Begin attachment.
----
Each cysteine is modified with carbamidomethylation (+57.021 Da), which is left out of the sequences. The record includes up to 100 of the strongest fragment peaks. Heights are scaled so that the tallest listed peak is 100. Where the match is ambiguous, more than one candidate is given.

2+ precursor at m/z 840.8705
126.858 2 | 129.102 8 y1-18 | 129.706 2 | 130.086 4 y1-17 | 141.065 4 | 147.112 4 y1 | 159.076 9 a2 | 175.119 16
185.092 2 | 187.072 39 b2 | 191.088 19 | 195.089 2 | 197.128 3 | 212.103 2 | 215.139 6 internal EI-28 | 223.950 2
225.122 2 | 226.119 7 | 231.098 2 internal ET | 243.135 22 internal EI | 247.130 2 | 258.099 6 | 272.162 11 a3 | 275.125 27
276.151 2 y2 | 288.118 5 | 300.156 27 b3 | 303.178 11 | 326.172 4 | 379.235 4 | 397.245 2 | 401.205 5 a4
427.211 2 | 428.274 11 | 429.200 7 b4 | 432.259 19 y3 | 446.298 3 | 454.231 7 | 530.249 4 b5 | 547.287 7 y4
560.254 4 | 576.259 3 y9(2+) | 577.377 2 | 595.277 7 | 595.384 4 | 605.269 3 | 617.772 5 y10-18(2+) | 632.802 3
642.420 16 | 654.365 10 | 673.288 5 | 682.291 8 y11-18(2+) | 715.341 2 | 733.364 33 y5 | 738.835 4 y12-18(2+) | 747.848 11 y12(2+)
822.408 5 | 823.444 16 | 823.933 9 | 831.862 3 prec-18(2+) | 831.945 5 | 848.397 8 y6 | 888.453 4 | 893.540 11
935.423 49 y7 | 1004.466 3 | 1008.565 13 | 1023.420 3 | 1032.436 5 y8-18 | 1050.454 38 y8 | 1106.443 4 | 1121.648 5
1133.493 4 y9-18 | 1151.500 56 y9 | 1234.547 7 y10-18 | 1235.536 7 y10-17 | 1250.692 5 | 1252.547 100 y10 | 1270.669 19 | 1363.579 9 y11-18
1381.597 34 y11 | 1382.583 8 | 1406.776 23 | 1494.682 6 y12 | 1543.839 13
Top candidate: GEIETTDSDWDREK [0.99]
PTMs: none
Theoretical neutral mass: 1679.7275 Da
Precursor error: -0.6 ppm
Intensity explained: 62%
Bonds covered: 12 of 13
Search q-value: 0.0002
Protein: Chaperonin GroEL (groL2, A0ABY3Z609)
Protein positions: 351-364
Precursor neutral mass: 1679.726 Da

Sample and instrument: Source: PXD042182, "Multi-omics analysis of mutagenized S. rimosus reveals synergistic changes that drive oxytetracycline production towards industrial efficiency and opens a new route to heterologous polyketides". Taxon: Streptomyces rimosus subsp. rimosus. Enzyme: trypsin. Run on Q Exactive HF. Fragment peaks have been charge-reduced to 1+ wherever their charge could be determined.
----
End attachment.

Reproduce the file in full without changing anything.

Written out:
Each cysteine is modified with carbamidomethylation (+57.021 Da), which is left out of the sequences. The record includes up to 100 of the strongest fragment peaks. Heights are scaled so that the tallest listed peak is 100. Where the match is ambiguous, more than one candidate is given.

2+ precursor at m/z 840.8705
126.858 2 | 129.102 8 y1-18 | 129.706 2 | 130.086 4 y1-17 | 141.065 4 | 147.112 4 y1 | 159.076 9 a2 | 175.119 16
185.092 2 | 187.072 39 b2 | 191.088 19 | 195.089 2 | 197.128 3 | 212.103 2 | 215.139 6 internal EI-28 | 223.950 2
225.122 2 | 226.119 7 | 231.098 2 internal ET | 243.135 22 internal EI | 247.130 2 | 258.099 6 | 272.162 11 a3 | 275.125 27
276.151 2 y2 | 288.118 5 | 300.156 27 b3 | 303.178 11 | 326.172 4 | 379.235 4 | 397.245 2 | 401.205 5 a4
427.211 2 | 428.274 11 | 429.200 7 b4 | 432.259 19 y3 | 446.298 3 | 454.231 7 | 530.249 4 b5 | 547.287 7 y4
560.254 4 | 576.259 3 y9(2+) | 577.377 2 | 595.277 7 | 595.384 4 | 605.269 3 | 617.772 5 y10-18(2+) | 632.802 3
642.420 16 | 654.365 10 | 673.288 5 | 682.291 8 y11-18(2+) | 715.341 2 | 733.364 33 y5 | 738.835 4 y12-18(2+) | 747.848 11 y12(2+)
822.408 5 | 823.444 16 | 823.933 9 | 831.862 3 prec-18(2+) | 831.945 5 | 848.397 8 y6 | 888.453 4 | 893.540 11
935.423 49 y7 | 1004.466 3 | 1008.565 13 | 1023.420 3 | 1032.436 5 y8-18 | 1050.454 38 y8 | 1106.443 4 | 1121.648 5
1133.493 4 y9-18 | 1151.500 56 y9 | 1234.547 7 y10-18 | 1235.536 7 y10-17 | 1250.692 5 | 1252.547 100 y10 | 1270.669 19 | 1363.579 9 y11-18
1381.597 34 y11 | 1382.583 8 | 1406.776 23 | 1494.682 6 y12 | 1543.839 13
Top candidate: GEIETTDSDWDREK [0.99]
PTMs: none
Theoretical neutral mass: 1679.7275 Da
Precursor error: -0.6 ppm
Intensity explained: 62%
Bonds covered: 12 of 13
Search q-value: 0.0002
Protein: Chaperonin GroEL (groL2, A0ABY3Z609)
Protein positions: 351-364
Precursor neutral mass: 1679.726 Da

Sample and instrument: Source: PXD042182, "Multi-omics analysis of mutagenized S. rimosus reveals synergistic changes that drive oxytetracycline production towards industrial efficiency and opens a new route to heterologous polyketides". Taxon: Streptomyces rimosus subsp. rimosus. Enzyme: trypsin. Run on Q Exactive HF. Fragment peaks have been charge-reduced to 1+ wherever their charge could be determined.